Reconciliation makes strides with the young, converts

Love and understanding await us in confession, as Father Thomas Marks and Denise Morbit, of Our Lady of the Holy Souls Church in Little Rock demonstrate.
Love and understanding await us in confession, as Father Thomas Marks and Denise Morbit, of Our Lady of the Holy Souls Church in Little Rock demonstrate.

Three second-graders from St. Joseph School in Conway peered at the visitor in puzzlement. Less than a month ago, the trio and their classmates completed their first reconciliation and with the memory of that milestone still fresh, fielding questions about confession felt a lot like stating the painfully obvious.

Was it hard to remember what to say?

“There’s a card in there, you can use the card,” said Max Longing. Duh.

Well, pressed the visitor, weren’t you afraid of the priest getting mad at you because of your sin?

“He’d never do that,” said Cooper Berger with a where-did-we-get-this-guy expression.

Asked why it’s important for a Catholic to go to confession in the first place, the mood turns from puzzlement to downright pity for someone who could think up a question that dumb.

“Because,” said Amrey Standridge in a slow, measured tone, “it washes away your sin.”

If it is true, to paraphrase Robert Fulghum’s popular book, “All We Really Need to Know We Learned in Kindergarten,” then all any Catholic ever needs to grasp about the sacrament of reconciliation are things a second grader can easily understand.

Unlike the deeper mysteries to be had in the Catholic faith — transubstantiation, the Trinity, why bad things happen to good people — confession is about as straight-ahead as it gets: We are innately sinful. God is infinitely loving. Lay your sins at his feet with genuine contrition and emerge forgiven.

“It’s one of those deals that’s like going to the dentist, we know it’s good for us, but we still avoid it,” said Father Phillip Reaves, pastor of Holy Rosary Church in Stuttgart. “I tell people it’s a good opportunity to have a spiritual checkup and learn to follow Christ in a better way.”

You’d think the chance to be so easily reconciled with God — to be forgiven, unburdened, washed clean — would make confession a regular fixture in the life of Catholics. Sadly, such is not the case. Next to the Virgin Mary, contraception and pro-life issues, there may be no bigger Catholic lightning rod than reconciliation.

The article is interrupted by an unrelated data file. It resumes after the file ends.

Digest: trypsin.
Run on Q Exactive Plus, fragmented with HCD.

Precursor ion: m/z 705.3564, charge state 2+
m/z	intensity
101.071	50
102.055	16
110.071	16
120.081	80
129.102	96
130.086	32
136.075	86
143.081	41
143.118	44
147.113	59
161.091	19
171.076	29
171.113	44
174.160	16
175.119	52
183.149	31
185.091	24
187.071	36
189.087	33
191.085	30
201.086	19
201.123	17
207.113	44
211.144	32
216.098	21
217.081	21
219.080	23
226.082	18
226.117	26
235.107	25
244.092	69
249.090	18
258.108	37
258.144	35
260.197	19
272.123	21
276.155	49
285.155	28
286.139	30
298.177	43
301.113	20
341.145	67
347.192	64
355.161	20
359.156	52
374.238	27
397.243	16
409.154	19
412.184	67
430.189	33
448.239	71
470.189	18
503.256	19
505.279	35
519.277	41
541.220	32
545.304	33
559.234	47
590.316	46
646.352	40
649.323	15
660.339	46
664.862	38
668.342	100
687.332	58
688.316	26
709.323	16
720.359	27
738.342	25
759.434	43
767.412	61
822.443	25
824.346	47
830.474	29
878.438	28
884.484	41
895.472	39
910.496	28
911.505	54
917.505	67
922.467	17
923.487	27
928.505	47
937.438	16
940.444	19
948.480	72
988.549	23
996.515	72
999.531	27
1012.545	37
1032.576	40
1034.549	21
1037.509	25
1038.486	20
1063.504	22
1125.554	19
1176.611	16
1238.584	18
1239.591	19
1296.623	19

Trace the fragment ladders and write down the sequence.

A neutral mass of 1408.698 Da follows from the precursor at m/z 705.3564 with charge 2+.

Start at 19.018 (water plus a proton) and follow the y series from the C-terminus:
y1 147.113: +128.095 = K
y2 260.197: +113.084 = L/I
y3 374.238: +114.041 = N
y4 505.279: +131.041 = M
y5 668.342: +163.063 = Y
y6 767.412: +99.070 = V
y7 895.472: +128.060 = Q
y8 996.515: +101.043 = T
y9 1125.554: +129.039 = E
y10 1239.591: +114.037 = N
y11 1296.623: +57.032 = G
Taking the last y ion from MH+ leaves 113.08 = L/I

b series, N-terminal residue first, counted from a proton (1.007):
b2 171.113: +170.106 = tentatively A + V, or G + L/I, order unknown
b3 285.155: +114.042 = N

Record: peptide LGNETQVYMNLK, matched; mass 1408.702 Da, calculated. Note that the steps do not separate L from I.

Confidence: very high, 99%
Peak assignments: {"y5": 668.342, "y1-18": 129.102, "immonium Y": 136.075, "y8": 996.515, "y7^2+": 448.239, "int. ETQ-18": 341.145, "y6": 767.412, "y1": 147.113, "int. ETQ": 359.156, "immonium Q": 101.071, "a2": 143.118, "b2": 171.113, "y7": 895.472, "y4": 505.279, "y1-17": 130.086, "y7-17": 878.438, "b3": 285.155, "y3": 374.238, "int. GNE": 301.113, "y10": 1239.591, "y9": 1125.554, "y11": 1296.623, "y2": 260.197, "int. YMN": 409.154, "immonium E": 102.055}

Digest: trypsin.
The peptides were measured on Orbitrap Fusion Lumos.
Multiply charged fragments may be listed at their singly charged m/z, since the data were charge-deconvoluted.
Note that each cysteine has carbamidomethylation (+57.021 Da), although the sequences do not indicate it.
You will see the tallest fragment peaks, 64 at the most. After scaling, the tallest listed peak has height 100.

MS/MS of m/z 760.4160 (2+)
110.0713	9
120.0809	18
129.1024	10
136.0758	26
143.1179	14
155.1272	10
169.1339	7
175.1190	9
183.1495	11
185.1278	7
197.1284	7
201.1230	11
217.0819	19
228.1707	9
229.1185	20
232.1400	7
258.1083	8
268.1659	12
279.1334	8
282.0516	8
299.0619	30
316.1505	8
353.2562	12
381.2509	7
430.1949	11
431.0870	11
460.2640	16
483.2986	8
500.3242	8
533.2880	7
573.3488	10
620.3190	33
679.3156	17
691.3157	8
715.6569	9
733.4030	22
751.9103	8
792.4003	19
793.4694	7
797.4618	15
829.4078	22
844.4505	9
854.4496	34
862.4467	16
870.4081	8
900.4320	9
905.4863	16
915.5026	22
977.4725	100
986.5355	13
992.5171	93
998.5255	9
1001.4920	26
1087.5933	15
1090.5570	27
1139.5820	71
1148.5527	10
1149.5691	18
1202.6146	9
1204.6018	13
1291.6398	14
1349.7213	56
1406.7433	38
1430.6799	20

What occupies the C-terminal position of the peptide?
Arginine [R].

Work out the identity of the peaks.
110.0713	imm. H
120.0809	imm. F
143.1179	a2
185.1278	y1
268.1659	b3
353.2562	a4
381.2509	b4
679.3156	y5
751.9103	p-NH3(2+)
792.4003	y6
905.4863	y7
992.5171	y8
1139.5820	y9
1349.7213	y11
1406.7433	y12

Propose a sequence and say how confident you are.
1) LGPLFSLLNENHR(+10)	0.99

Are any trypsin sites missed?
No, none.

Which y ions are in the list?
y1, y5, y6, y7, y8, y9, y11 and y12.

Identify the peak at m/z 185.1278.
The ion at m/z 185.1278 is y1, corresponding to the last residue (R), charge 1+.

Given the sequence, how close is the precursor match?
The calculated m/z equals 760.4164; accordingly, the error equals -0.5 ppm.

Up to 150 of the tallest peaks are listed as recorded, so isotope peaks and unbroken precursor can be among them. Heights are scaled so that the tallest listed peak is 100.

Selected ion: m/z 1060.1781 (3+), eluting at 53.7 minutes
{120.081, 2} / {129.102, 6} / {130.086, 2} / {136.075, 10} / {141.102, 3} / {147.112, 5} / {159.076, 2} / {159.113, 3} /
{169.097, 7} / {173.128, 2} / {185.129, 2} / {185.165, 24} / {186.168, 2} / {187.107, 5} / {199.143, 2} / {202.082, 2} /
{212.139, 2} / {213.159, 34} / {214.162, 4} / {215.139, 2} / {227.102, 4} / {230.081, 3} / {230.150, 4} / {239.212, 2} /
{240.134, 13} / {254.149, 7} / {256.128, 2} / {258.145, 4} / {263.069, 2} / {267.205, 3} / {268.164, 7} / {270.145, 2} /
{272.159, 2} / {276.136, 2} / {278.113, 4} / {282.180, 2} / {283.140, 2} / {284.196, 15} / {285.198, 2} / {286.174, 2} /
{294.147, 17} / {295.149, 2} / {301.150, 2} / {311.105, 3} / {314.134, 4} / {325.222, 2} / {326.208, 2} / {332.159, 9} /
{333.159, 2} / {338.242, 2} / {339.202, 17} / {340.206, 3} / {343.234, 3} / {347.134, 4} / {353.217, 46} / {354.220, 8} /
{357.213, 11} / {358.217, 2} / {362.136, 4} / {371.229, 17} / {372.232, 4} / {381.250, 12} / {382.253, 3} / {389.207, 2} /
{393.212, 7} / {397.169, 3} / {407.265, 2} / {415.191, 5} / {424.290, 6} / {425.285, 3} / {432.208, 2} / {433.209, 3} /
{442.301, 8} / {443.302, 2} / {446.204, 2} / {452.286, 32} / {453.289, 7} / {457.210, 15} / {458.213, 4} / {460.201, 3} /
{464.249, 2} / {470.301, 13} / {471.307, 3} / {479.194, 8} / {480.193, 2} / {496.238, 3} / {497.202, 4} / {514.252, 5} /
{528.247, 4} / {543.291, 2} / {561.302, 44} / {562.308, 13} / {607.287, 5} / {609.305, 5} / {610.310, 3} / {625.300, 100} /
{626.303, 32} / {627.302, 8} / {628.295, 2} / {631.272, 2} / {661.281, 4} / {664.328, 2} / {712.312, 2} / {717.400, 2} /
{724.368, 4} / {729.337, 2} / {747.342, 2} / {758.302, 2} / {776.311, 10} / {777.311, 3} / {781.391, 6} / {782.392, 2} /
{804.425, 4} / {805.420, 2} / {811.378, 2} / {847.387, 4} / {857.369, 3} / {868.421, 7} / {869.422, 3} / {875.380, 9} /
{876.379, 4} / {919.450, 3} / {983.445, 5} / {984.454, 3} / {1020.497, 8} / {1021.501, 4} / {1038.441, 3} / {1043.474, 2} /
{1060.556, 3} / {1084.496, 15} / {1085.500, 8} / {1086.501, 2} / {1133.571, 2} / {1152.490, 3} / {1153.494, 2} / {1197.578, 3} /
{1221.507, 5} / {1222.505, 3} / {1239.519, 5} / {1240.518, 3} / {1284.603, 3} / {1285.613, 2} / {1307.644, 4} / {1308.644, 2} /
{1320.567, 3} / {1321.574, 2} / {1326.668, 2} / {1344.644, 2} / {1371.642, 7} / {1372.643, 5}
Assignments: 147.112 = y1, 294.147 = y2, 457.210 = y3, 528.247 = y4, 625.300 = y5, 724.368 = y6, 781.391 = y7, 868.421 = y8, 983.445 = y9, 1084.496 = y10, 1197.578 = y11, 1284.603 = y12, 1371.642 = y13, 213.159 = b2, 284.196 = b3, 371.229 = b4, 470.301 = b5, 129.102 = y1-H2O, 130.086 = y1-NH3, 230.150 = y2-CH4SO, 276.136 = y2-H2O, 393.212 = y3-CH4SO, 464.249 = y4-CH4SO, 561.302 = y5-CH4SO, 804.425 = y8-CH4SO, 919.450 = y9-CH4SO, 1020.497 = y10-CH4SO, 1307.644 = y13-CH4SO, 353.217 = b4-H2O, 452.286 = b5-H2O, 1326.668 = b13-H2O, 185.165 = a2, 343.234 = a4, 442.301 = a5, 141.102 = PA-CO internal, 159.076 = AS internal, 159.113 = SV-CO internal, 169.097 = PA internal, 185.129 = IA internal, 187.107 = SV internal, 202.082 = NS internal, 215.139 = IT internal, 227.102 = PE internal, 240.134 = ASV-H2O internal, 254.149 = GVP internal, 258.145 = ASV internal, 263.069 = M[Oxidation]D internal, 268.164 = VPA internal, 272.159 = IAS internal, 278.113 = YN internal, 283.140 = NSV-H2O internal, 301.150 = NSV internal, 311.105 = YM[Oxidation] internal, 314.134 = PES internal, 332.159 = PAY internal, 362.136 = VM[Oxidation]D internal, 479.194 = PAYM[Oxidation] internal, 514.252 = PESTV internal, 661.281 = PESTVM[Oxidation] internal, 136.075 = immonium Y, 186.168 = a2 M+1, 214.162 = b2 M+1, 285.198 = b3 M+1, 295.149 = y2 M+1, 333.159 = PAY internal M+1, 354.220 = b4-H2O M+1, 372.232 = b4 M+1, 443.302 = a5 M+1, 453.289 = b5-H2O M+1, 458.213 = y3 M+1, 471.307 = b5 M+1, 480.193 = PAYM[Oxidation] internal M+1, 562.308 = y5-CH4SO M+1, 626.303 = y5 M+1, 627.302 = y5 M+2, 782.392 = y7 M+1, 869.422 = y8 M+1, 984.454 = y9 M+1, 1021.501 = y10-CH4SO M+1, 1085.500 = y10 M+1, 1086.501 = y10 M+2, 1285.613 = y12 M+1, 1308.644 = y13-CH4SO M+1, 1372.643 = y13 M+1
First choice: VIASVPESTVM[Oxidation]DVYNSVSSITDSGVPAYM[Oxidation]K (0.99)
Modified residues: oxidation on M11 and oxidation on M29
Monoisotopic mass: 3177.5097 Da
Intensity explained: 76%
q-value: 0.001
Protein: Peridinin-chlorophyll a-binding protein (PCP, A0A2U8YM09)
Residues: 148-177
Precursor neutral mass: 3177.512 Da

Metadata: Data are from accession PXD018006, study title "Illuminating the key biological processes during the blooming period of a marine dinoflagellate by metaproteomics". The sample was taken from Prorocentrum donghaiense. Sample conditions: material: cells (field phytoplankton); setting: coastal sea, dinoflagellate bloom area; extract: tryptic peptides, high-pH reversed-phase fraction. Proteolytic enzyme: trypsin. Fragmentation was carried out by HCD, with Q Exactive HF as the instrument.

In 2009, the Center for Applied Research in the Apostolate, a national, non-profit research center affiliated with Georgetown University, released survey results of more than 1,000 self-identified Catholics regarding the sacraments. Among the findings: While 62 percent surveyed agreed “somewhat” or “strongly” that “Sacraments are essential to my faith,” confession ranked last among the seven as being “very” or “somewhat meaningful” with only 66 percent listing it as such.

As for actual practice, 75 percent of respondents (the equivalent of 37.5 million individuals) went to confession less than once per year and 26 percent sought penance at least annually. Only 2 percent went once a month or more. (Given the study’s 3 percent margin of error, the actual number in this category could very well be, statistically speaking, zero.)

“I think the main reason people don’t go is number one, they don’t know they are being called to go,” said Father Alejandro Puello, associate pastor of St. Raphael Church in Springdale. “Something really great is waiting for them there.”

The study showed a direct correlation between Mass attendance and going to confession. Among those who attended Mass weekly, 63 percent participate in reconciliation at least once a year or more, compared with 39 percent of people who attended Mass at least once per month and only 6 percent among those attending Mass less than that.

However, even this isn’t a given. Jim Limbird, 62, a parishioner at Our Lady of the Holy Souls in Little Rock, grew up in the faith and graduated from Subiaco Academy where the sacraments were celebrated like clockwork. Even so, as life unfolded he found himself increasingly absent from the confessional.

“Once I got to college, my mother wasn’t there to make me go,” he said. “Then you get married and that brings responsibilities and then you have kids and that brings responsibilities. Time-wise it’s hectic.”

Reconciliation fares better as a prescription than as self-medication: Among parents responding to the CARA survey, 77 percent said confession was “somewhat” or “very” important for their children. However, 62 percent of all respondents (and 54 percent of weekly Mass-goers) agreed “somewhat” or “strongly” that one can be a “good Catholic” without participating in the sacrament of reconciliation at least once a year.